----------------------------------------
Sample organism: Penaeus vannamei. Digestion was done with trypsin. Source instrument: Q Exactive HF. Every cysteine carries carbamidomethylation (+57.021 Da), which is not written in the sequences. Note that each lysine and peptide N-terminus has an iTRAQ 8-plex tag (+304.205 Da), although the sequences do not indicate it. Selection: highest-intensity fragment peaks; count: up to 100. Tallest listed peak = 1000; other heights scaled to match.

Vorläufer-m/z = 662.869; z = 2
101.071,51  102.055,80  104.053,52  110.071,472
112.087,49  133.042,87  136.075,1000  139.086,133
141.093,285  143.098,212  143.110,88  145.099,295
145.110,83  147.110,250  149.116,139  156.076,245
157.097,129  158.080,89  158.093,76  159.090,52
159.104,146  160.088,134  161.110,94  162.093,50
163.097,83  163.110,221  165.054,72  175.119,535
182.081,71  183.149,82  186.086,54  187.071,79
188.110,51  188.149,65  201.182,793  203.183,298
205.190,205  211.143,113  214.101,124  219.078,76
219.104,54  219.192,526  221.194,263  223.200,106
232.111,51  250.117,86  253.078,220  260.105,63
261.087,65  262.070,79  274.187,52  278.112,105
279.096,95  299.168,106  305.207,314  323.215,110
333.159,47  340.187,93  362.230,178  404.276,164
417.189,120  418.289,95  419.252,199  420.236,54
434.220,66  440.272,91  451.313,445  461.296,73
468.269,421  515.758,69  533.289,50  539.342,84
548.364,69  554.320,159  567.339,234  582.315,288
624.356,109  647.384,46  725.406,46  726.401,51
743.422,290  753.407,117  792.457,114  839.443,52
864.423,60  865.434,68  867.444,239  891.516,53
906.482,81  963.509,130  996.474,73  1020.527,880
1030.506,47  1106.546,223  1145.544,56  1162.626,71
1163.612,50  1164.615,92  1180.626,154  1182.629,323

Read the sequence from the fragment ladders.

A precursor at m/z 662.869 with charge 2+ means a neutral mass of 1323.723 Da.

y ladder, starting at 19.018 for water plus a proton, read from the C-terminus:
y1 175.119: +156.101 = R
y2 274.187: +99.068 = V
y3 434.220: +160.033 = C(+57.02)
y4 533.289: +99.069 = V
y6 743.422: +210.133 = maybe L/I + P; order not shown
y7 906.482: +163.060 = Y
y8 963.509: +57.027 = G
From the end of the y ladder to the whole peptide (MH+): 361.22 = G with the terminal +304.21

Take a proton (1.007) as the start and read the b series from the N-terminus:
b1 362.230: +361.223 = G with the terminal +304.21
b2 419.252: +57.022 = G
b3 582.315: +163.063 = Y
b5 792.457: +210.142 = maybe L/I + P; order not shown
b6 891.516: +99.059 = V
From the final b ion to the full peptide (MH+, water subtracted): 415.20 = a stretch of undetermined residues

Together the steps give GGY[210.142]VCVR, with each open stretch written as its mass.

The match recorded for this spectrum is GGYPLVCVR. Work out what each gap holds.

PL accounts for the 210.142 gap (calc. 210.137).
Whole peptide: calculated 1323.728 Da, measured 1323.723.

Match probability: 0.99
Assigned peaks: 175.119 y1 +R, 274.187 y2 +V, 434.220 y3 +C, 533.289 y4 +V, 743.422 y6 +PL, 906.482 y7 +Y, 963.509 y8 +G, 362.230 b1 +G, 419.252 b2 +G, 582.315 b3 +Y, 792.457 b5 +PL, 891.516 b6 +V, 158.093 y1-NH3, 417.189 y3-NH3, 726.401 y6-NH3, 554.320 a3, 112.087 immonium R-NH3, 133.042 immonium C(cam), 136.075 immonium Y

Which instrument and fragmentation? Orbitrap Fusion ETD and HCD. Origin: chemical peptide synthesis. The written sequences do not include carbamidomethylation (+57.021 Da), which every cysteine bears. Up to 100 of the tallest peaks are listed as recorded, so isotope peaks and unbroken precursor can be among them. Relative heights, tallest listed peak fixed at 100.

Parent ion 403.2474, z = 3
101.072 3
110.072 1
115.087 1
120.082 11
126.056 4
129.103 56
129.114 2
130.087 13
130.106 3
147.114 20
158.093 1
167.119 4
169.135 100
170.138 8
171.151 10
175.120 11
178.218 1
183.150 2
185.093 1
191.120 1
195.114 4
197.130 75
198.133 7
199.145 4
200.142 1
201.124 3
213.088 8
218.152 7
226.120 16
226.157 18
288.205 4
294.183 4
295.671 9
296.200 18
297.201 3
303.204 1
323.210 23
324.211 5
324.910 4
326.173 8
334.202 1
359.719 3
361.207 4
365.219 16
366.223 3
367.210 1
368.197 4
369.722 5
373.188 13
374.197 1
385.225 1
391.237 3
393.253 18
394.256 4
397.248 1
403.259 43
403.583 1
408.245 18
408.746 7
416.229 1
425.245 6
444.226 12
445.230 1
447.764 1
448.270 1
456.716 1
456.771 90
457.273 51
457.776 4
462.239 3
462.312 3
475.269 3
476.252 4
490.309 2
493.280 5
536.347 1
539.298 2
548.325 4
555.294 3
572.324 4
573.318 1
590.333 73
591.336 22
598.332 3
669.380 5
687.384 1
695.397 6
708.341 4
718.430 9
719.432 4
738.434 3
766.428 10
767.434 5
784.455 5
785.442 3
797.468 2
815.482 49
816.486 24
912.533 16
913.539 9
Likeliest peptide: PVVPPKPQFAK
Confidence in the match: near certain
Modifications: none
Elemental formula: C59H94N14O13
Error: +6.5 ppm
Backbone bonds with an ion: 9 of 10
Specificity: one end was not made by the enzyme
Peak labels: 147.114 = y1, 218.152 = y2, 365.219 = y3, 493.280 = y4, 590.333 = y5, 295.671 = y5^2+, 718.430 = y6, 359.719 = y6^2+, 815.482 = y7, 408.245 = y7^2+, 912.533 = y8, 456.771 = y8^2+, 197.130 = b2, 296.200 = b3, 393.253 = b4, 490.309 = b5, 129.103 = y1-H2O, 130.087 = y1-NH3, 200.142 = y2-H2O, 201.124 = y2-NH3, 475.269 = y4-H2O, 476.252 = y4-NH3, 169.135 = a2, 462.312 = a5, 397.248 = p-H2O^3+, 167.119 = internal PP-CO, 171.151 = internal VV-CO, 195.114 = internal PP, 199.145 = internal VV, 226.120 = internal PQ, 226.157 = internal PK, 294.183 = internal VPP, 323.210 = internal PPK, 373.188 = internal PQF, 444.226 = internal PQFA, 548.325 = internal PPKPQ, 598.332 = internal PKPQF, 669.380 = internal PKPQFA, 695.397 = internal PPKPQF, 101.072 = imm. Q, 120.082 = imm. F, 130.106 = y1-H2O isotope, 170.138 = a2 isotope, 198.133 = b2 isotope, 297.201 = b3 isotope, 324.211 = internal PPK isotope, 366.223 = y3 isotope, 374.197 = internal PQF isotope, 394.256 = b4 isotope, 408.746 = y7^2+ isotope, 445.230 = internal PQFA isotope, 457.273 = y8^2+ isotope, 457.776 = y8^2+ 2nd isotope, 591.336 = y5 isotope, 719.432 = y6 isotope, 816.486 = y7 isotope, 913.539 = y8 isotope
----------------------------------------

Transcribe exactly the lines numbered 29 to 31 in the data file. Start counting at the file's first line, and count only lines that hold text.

A precursor at m/z 662.869 with charge 2+ means a neutral mass of 1323.723 Da.

y ladder, starting at 19.018 for water plus a proton, read from the C-terminus:
y1 175.119: +156.101 = R